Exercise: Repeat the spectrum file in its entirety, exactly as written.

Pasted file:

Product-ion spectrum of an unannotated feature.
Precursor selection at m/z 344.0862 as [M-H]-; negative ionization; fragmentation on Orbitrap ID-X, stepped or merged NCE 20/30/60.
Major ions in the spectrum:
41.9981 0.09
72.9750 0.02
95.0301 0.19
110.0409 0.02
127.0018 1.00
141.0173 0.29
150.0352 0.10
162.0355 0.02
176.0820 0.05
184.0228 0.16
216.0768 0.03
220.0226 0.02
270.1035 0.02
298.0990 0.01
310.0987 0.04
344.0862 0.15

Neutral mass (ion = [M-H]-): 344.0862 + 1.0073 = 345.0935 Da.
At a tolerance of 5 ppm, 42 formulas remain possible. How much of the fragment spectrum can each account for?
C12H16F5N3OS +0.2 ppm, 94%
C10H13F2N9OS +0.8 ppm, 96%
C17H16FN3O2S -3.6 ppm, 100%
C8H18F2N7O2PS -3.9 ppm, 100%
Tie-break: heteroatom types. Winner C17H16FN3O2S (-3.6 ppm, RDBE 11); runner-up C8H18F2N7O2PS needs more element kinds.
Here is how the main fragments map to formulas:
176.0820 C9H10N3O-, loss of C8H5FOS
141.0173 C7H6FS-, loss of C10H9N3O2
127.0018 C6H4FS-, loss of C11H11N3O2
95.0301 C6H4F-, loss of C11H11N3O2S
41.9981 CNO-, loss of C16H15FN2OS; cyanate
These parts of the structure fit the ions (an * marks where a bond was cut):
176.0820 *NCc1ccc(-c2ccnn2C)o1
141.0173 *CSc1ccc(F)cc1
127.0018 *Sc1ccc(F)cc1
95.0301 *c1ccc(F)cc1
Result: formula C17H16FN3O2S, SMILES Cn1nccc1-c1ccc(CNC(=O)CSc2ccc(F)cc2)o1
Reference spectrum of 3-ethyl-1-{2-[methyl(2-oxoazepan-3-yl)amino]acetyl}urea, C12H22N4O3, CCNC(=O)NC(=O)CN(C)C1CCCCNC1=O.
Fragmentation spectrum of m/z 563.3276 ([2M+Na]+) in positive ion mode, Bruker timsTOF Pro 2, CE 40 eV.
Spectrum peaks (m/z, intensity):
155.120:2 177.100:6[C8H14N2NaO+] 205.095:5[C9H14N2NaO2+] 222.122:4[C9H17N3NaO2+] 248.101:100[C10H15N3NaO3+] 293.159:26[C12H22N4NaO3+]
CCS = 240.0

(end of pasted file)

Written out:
Product-ion spectrum of an unannotated feature.
Precursor selection at m/z 344.0862 as [M-H]-; negative ionization; fragmentation on Orbitrap ID-X, stepped or merged NCE 20/30/60.
Major ions in the spectrum:
41.9981 0.09
72.9750 0.02
95.0301 0.19
110.0409 0.02
127.0018 1.00
141.0173 0.29
150.0352 0.10
162.0355 0.02
176.0820 0.05
184.0228 0.16
216.0768 0.03
220.0226 0.02
270.1035 0.02
298.0990 0.01
310.0987 0.04
344.0862 0.15

Neutral mass (ion = [M-H]-): 344.0862 + 1.0073 = 345.0935 Da.
At a tolerance of 5 ppm, 42 formulas remain possible. How much of the fragment spectrum can each account for?
C12H16F5N3OS +0.2 ppm, 94%
C10H13F2N9OS +0.8 ppm, 96%
C17H16FN3O2S -3.6 ppm, 100%
C8H18F2N7O2PS -3.9 ppm, 100%
Tie-break: heteroatom types. Winner C17H16FN3O2S (-3.6 ppm, RDBE 11); runner-up C8H18F2N7O2PS needs more element kinds.
Here is how the main fragments map to formulas:
176.0820 C9H10N3O-, loss of C8H5FOS
141.0173 C7H6FS-, loss of C10H9N3O2
127.0018 C6H4FS-, loss of C11H11N3O2
95.0301 C6H4F-, loss of C11H11N3O2S
41.9981 CNO-, loss of C16H15FN2OS; cyanate
These parts of the structure fit the ions (an * marks where a bond was cut):
176.0820 *NCc1ccc(-c2ccnn2C)o1
141.0173 *CSc1ccc(F)cc1
127.0018 *Sc1ccc(F)cc1
95.0301 *c1ccc(F)cc1
Result: formula C17H16FN3O2S, SMILES Cn1nccc1-c1ccc(CNC(=O)CSc2ccc(F)cc2)o1
Reference spectrum of 3-ethyl-1-{2-[methyl(2-oxoazepan-3-yl)amino]acetyl}urea, C12H22N4O3, CCNC(=O)NC(=O)CN(C)C1CCCCNC1=O.
Fragmentation spectrum of m/z 563.3276 ([2M+Na]+) in positive ion mode, Bruker timsTOF Pro 2, CE 40 eV.
Spectrum peaks (m/z, intensity):
155.120:2 177.100:6[C8H14N2NaO+] 205.095:5[C9H14N2NaO2+] 222.122:4[C9H17N3NaO2+] 248.101:100[C10H15N3NaO3+] 293.159:26[C12H22N4NaO3+]
CCS = 240.0